Center for Space Standards and Innovation, Colorado Springs, Colorado, USA dfinkleman @centerforspace.com.

Diane Howard JD, LLM
DCL Institute of Air and Space Law, Montreal, Quebec, Canada.

Catherine Doldirina
DCL Institute of Air and Space Law, Montreal, Quebec, Canada.

Camilo Guzman Gomez
Sergio Arboleda University, Colombia, camilo.guzman @ usa.edu.co.
Article

Access_open Globalization as a Factor in General Jurisprudence

Journal Netherlands Journal of Legal Philosophy, Issue 2 2012
Keywords general jurisprudence, globalization, global legal pluralism, legal positivism, analytical jurisprudence
Authors Sidney Richards
AbstractAuthor's information

    Globalization is commonly cited as an important factor in theorising legal phenomena in the contemporary world. Although many legal disciplines have sought to adapt their theories to globalization, progress has been comparatively modest within contemporary analytical jurisprudence. This paper aims to offer a survey of recent scholarship on legal theory and globalization and suggests various ways in which these writings are relevant to the project of jurisprudence. This paper argues, more specifically, that the dominant interpretation of globalization frames it as a particular form of legal pluralism. The resulting concept – global legal pluralism – comes in two broad varieties, depending on whether it emphasizes normative or institutional pluralism. This paper goes on to argue that these concepts coincide with two central themes of jurisprudence, namely its concern with normativity and institutionality. Finally, this paper reflects on the feasibility of constructing a ‘general’ and ‘descriptive’ jurisprudence in light of globalization.


Sidney Richards
Sidney Richards is Doctoral candidate in Law at Pembroke College at the University of Cambridge.
Article

The Impact of Europeanization of Contract Law on English Contract Law

Journal European Journal of Law Reform, Issue 2-3 2012
Keywords Rome I and II Regulations, Europeanization, contract law, Common European Sales Law, faulty goods
Authors Omar Abdelaziz
Abstract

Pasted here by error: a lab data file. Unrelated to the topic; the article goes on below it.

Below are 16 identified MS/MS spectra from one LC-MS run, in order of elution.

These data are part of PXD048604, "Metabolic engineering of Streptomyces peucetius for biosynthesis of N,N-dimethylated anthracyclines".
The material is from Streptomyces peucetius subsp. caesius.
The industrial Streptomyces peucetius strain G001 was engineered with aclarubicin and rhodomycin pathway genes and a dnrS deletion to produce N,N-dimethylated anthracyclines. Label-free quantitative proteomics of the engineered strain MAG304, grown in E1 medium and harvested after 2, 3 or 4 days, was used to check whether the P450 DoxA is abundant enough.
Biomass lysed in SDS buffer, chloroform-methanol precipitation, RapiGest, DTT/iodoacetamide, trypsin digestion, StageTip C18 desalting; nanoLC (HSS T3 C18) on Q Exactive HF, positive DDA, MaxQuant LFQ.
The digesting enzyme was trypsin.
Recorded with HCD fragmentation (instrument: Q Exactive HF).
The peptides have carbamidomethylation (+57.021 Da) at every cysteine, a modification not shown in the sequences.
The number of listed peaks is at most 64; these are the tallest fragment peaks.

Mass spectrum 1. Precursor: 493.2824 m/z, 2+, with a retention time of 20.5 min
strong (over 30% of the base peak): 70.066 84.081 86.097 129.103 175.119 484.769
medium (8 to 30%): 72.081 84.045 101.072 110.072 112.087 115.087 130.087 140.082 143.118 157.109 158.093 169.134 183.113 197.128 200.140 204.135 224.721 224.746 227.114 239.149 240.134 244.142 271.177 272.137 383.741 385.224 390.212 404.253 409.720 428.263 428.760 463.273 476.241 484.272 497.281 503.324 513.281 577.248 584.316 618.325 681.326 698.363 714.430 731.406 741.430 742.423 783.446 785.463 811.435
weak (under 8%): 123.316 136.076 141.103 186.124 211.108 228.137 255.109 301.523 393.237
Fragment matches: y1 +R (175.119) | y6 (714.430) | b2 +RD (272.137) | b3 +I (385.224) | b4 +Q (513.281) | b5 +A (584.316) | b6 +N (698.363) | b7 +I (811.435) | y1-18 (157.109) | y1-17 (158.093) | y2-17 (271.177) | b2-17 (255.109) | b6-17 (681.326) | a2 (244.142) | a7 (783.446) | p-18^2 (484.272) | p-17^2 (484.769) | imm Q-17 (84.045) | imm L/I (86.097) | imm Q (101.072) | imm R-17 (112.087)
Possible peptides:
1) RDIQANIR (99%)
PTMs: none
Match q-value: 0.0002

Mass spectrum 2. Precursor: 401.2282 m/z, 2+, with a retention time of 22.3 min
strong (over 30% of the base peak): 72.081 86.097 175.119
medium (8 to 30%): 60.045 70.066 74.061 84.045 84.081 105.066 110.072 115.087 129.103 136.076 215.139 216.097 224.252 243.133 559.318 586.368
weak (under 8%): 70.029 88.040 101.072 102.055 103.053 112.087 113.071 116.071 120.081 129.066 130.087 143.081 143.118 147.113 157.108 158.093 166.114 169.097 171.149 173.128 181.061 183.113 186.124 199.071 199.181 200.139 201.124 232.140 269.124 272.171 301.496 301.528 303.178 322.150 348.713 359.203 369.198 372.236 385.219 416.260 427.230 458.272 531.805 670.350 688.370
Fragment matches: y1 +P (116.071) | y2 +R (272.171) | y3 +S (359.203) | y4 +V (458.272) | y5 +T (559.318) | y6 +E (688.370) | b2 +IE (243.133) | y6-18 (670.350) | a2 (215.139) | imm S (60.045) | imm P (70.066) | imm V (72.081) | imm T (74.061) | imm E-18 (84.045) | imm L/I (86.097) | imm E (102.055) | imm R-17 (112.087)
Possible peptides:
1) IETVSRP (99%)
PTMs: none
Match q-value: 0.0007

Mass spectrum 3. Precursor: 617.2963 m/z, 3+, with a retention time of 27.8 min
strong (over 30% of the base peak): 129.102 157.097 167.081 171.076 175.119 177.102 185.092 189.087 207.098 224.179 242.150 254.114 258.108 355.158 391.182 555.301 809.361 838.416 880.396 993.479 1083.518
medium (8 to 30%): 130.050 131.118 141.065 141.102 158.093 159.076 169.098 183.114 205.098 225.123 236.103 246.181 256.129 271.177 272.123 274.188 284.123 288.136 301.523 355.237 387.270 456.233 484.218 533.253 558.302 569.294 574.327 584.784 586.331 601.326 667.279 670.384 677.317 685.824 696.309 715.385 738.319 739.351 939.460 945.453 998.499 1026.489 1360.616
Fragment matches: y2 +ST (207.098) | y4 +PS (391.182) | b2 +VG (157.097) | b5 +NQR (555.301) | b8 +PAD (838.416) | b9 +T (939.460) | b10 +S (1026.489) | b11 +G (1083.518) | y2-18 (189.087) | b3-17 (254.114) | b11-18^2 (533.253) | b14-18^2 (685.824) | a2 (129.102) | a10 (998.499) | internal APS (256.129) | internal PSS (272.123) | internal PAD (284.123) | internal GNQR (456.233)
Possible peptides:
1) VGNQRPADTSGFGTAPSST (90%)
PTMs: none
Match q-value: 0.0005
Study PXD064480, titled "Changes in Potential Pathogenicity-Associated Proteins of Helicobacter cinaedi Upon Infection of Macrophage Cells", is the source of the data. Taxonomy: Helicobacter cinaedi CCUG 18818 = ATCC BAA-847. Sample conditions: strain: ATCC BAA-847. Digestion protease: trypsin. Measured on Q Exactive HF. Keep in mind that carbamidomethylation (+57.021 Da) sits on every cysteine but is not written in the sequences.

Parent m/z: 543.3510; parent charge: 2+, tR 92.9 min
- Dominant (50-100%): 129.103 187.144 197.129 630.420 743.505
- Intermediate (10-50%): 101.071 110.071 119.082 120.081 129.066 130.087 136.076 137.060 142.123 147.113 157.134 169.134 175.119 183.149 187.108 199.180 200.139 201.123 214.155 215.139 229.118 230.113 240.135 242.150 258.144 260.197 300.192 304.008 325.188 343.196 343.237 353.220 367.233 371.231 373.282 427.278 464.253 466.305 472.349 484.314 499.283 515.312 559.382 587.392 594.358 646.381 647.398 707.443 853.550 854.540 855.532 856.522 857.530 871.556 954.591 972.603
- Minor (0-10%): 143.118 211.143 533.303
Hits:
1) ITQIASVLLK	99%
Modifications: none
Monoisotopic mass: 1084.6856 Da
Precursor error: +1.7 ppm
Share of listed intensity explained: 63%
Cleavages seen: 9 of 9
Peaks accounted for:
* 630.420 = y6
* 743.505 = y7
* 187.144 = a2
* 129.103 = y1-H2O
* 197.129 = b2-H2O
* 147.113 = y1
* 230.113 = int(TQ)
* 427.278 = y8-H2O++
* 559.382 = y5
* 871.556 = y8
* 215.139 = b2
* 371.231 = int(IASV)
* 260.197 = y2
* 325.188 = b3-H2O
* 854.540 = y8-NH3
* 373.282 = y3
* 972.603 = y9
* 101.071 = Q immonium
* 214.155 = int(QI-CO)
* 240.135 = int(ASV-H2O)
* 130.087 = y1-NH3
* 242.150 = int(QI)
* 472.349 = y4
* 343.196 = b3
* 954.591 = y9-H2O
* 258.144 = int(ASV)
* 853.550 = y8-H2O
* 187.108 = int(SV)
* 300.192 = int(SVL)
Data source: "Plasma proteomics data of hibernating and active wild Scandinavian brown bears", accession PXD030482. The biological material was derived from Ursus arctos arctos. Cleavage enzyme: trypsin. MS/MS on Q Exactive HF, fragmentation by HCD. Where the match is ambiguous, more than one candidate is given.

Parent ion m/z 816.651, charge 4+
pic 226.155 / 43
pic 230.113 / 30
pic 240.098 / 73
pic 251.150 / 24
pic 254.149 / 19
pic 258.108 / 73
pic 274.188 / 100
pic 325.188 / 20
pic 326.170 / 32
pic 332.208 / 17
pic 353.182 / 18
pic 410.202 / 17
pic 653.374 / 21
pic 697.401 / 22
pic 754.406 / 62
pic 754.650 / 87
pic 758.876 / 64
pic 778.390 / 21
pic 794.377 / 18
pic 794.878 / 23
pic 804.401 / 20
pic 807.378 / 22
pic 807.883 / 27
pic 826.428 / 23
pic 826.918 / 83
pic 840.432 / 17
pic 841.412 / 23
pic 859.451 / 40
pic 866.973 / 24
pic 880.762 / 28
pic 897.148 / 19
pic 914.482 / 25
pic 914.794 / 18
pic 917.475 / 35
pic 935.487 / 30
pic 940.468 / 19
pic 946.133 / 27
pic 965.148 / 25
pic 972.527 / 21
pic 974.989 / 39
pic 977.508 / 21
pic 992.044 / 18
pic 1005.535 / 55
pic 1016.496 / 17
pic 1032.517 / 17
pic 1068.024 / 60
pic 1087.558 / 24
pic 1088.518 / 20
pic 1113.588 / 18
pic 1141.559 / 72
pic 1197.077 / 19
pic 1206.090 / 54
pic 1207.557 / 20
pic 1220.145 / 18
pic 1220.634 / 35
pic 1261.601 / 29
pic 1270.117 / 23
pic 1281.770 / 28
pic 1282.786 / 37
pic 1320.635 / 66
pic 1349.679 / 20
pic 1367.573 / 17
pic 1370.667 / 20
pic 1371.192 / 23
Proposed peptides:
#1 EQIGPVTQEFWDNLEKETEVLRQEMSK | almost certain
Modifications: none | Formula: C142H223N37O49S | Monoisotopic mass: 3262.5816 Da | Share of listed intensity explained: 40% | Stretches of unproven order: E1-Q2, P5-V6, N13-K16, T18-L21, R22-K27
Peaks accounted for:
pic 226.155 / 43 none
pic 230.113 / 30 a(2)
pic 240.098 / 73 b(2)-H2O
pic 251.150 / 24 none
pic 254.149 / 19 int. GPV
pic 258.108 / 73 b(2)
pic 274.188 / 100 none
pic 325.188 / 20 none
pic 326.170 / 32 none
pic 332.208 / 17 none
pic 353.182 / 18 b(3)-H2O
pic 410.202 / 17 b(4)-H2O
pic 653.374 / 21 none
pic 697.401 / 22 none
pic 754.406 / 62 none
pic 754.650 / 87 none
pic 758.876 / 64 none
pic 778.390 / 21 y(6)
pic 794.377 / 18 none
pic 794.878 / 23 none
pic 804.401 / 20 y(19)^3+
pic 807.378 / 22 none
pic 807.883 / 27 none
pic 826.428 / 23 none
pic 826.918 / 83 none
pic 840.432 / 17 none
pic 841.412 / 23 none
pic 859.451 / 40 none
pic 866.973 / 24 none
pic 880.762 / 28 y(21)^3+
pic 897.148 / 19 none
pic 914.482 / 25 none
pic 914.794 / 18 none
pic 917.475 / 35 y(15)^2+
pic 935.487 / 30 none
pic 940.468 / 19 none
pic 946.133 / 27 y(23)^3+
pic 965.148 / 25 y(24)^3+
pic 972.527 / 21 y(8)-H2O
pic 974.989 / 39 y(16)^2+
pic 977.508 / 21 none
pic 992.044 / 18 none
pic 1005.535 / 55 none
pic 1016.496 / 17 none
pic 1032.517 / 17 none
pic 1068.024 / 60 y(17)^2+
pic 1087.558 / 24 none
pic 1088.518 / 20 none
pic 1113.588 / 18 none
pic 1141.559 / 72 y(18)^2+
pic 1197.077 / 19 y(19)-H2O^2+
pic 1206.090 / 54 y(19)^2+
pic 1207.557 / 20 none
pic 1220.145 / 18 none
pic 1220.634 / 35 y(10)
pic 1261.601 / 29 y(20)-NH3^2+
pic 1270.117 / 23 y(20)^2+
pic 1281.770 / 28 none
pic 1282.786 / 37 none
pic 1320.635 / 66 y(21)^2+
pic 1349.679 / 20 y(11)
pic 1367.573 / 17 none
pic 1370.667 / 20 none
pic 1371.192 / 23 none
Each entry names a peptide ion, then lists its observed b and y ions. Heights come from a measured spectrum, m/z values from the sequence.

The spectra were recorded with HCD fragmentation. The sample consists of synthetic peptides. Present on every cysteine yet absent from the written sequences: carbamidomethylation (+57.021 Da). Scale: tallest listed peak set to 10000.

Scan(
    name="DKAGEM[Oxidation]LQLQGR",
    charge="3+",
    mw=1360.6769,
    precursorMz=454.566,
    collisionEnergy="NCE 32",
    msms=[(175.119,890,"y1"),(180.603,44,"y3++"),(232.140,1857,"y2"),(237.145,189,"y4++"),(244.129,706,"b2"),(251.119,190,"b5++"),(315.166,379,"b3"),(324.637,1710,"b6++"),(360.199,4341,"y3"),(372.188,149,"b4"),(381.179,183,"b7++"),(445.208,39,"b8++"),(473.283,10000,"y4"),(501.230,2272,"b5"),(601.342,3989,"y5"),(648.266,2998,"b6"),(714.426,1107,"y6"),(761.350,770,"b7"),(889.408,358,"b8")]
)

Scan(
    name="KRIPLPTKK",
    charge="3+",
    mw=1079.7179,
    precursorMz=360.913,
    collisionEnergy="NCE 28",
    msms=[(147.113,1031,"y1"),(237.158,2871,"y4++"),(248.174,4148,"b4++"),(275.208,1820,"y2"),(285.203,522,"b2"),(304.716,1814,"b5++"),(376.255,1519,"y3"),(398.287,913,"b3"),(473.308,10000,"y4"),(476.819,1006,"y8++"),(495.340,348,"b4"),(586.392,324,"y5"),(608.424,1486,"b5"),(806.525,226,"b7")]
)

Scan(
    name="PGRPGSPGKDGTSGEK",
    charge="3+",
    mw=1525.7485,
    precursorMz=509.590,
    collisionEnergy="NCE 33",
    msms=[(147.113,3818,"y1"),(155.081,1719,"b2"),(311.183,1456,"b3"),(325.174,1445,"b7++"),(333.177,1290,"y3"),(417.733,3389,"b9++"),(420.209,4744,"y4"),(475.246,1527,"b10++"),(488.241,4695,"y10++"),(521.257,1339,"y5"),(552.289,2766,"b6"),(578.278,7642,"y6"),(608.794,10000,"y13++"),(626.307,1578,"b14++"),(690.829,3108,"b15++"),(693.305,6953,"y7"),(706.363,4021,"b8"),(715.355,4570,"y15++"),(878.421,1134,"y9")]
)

The ongoing process of Europeanization for promoting cross-border transactions and conferring better protection for consumers and small businesses has had its impact all over Europe. It represents a new step towards a harmonized set of legal rules to govern cross-border transactions in the field of contract law. So what is its exact scope? Who will benefit from it? What are its risks? What is its methodology? Does it represent a codification of common law rules? What will be its impact especially on common law countries such as the United Kingdom? The effectiveness of Europeanization depends almost entirely on the correct implementation into national law of the various directives; every member state is obliged to fully implement a harmonized measure into its domestic laws. This is accomplished by ensuring that (1) the relevant legal framework meets the requirements of the harmonized measure and (2) the application of the domestic rules giving effect to a harmonizing measure does not undermine the effectiveness of the European measure. English contract law is largely an uncodified law. Accordingly, the approach taken and the methods used by this jurisdiction to implement European directives into its national laws with the aim of harmonization are different. How did the English courts interpret legislations that implement EU legislations? Will Europeanization affect the deep-rooted principles and doctrines of English contract law (issues of commercial agency), good faith in pre-contractual obligations, unfair contract terms and specific performance? Finally, what could be the clash between European contract law, Rome I Regulations and the United Nations Convention on Contracts for the International Sale of Goods? Could this optional instrument be an exclusive law to either national or international mandatory rules for consumers in member states? What will be the qualification for a genuine consent of consumers in cross-border contracts? Will it lead to the development of the internal market as envisaged by the Commission?